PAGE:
We've finished day one of the annual DICE Summit this year, where video game leaders discuss the latest trends in the industry. And there are a lot of trends in the video game industry this year, which cast a large shadow over the day's talks. Everything from diversity to games as services were touched upon by the line-up of speakers, and it highlights the palpable sense of change in the air.
The summit opened with an opening keynote from Microsoft's Xbox head Phil Spencer who delivered a rather frank message: toxicity is a threat to our industry. He cited messages he's received from black, women, and other minority gamers who hide their identities online in order to avoid harassment. This behavior, or rather the actions of players online that lead to certain groups of gamers to shelter themselves from them, is counter-intuitive to the efforts to grow the industry across the world. And as gaming spreads to new countries and cultures, video games have a duty to expand and grow in the kinds of content and representation it provides, lest we miss out on that expansion.
It was a speech that touched on racism and sexism in the gaming industry, with Spencer specifically referencing the #MeToo movement and Emily Chang's recent investigative book Brotopia about the toxic masculine culture in Silicon Valley. The opening talk highlighted the conversation around diversity at even the highest levels of the industry.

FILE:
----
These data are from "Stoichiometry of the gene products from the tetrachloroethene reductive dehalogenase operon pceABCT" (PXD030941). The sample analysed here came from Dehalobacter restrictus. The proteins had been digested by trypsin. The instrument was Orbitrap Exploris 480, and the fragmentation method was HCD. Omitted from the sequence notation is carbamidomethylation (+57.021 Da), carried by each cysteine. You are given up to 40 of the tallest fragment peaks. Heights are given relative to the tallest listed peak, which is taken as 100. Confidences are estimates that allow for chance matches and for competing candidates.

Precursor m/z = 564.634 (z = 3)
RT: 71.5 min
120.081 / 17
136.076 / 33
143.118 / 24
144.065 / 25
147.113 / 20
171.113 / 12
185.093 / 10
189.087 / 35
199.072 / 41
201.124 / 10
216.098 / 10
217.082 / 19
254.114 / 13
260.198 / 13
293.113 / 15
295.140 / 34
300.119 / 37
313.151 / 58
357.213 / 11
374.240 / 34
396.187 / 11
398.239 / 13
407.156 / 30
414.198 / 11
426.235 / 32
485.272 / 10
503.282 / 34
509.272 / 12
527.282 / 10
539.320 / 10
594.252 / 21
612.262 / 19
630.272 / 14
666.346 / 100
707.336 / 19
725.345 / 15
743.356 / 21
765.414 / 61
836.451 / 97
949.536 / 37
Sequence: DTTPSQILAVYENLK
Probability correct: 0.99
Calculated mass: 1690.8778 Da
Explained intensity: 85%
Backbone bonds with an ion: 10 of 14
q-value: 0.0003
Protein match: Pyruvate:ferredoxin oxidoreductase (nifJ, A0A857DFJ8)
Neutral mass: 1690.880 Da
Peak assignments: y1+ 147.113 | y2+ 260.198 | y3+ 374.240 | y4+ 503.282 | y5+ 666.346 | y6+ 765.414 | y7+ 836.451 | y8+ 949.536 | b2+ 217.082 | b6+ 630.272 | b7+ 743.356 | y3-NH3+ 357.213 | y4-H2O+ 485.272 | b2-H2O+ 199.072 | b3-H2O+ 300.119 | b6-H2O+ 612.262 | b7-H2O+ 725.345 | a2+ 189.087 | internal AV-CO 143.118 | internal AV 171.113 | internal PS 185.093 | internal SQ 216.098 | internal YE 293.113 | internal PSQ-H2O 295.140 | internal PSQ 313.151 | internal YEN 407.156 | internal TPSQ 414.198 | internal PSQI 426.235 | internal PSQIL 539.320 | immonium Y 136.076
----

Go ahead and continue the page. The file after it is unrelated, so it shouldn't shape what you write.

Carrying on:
Elsewhere, we saw the conversation between Naughty Dog creative director Neil Druckmann and filmmaker Dan Trachtenberg, two narratively-minded creators discussing the role of single-player narrative games in an era of games as services. While the conversation never fully delved into the position of single-player games in 2018, there were at least some cool anecdotes about Naughty Dog games like Uncharted 4 and The Last of Us.
In a similar vein about new technologies and market strategies and how they affect the games industry, we also heard from Ubisoft's Lidwine Sauer who spoke briefly about cryptocurrencies and blockchain. While gamers affected by blockchain technology are those dealing with GPU shortages and price hikes, Sauer points to a future where that technology can be incorporated into gaming directly.
All of this is to say that so far, DICE has been full of conversations about what will happen to gaming amidst the backdrop of a rapidly changing technological and social environment. While I haven't heard a lot of answers so far, it shows that while 2018 is still early on, the video game industry has a lot to answer for in the coming months as it comes to grapple with what looks to be a dramatic shift in how the games industry views its own culture, and its place as a medium caught between the intersection of science and art.
Header image credit: DICE, AIAS, Zebrapartners